*Diagnosed at less than 60 years of age with a triple negative breast cancer
*Diagnosed at less than 50 years of age with a limited family history (Ex: fewer than 2 first or second degree female relatives or female relatives surviving beyond 45 years)
*Diagnosed at any age with at least 2 close blood relatives with breast and /or epithelial ovarian/fallopian tube/peritoneal cancer at any age
*Close male blood relative with breast cancer at any age
*Personal history of epithelial ovarian/fallopian tube/primary peritoneal cancer
*For an individual of ethnicity associated with higher mutation frequency (Ex: Ashkenazi Jewish), no additional family history may be required

-Personal history of epithelial ovarian/fallopian tube/primary peritoneal cancer

-Personal history of male breast cancer

- Personal history of breast and/or ovarian cancer at any age with at least 2 or more close blood relatives with pancreatic cancer at any age

-Personal history of pancreatic cancer at any age with at least 2 close blood relatives with breast and/or ovarian and/or pancreatic cancer at any age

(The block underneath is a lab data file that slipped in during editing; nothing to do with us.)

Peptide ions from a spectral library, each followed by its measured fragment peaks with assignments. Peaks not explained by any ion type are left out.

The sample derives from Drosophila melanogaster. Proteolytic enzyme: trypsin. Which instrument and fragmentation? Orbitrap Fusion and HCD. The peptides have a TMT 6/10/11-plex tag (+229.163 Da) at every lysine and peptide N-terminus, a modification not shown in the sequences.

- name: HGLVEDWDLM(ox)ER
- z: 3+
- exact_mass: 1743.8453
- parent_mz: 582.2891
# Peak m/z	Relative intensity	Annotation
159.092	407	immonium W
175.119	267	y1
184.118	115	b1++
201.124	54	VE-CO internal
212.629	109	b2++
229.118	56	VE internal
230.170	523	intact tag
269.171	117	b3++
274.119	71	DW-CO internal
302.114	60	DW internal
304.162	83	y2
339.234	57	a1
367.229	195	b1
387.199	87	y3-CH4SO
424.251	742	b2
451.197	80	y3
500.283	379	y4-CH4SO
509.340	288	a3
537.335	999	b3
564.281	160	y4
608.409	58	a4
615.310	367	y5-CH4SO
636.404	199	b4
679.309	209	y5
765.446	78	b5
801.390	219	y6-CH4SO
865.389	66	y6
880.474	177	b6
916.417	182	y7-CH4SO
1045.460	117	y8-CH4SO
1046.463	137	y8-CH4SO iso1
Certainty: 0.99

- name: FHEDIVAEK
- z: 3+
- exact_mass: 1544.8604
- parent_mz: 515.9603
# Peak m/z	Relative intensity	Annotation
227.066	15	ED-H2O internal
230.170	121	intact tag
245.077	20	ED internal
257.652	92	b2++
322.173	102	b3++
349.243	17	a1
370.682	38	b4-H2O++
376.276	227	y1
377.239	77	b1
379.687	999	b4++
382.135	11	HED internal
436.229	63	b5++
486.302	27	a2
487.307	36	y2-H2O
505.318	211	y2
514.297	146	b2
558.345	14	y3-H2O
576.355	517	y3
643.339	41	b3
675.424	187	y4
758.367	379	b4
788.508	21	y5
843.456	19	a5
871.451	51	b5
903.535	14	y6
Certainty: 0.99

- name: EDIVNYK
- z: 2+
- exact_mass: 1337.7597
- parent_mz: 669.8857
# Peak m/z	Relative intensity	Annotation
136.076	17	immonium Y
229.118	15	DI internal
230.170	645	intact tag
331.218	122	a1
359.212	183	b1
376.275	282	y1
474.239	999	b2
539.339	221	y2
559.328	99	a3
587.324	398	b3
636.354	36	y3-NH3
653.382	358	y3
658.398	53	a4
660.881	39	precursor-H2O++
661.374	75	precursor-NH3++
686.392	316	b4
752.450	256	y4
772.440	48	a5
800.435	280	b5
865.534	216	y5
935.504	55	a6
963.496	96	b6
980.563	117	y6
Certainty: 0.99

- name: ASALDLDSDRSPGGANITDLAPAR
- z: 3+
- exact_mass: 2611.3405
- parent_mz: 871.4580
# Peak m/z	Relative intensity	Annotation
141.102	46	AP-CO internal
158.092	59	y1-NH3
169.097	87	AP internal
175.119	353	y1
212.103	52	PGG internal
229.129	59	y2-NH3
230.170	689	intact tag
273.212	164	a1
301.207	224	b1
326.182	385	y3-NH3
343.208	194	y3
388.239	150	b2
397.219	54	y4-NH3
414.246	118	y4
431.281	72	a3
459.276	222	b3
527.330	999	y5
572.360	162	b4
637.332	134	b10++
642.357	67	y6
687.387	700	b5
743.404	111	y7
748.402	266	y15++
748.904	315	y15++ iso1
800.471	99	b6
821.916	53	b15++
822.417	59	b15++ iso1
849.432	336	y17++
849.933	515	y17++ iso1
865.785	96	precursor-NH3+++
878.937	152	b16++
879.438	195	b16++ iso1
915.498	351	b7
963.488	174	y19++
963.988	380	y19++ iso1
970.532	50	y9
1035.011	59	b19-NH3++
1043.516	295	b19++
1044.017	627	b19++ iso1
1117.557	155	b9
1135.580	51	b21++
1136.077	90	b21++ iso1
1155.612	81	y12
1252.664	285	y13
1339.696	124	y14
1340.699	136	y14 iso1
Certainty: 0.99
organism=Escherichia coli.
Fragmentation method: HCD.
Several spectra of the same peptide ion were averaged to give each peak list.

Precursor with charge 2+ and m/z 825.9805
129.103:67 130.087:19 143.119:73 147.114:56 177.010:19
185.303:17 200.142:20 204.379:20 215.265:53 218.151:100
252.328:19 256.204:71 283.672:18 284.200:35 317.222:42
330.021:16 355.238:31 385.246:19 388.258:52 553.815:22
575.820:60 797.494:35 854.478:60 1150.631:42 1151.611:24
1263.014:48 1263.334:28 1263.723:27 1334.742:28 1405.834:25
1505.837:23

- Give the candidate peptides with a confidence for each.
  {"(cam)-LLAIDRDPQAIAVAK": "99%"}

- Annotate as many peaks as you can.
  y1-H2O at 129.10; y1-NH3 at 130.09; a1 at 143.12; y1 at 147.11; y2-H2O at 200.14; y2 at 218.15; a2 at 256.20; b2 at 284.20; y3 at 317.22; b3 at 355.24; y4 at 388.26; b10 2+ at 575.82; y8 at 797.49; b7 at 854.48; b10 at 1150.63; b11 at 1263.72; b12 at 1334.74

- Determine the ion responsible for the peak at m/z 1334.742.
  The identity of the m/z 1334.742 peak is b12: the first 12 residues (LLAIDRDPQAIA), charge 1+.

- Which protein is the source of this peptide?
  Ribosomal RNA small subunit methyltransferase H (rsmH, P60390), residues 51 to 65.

-Family history only:
*First or second degree blood relative meeting any of the above criteria
*Third degree blood relative with breast cancer and/or ovarian/fallopian tube/primary peritoneal cancer with at least 2 close blood relatives with breast cancer (at least one less than 50y) and or ovarian cancer

**Close blood relative is defined as first, second or third degree relatives.

December 2010- Testing Available for PALB2, a Pancreatic Cancer Susceptibility Gene
The gene, PALB2, interacts with the BRCA2 gene to repair damaged DNA and maintain the rate of cell growth and division. A mutation in PALB2 may increase one's risk for both pancreatic cancer, as well as breast cancer. If you have a personal and/or family history of pancreatic cancer that is not due to a BRCA2 mutation, especially if there is also a history of breast cancer, you may want to consider genetic testing of the PALB2 gene. If interested, please contact your cancer genetic specialist to discuss in further detail.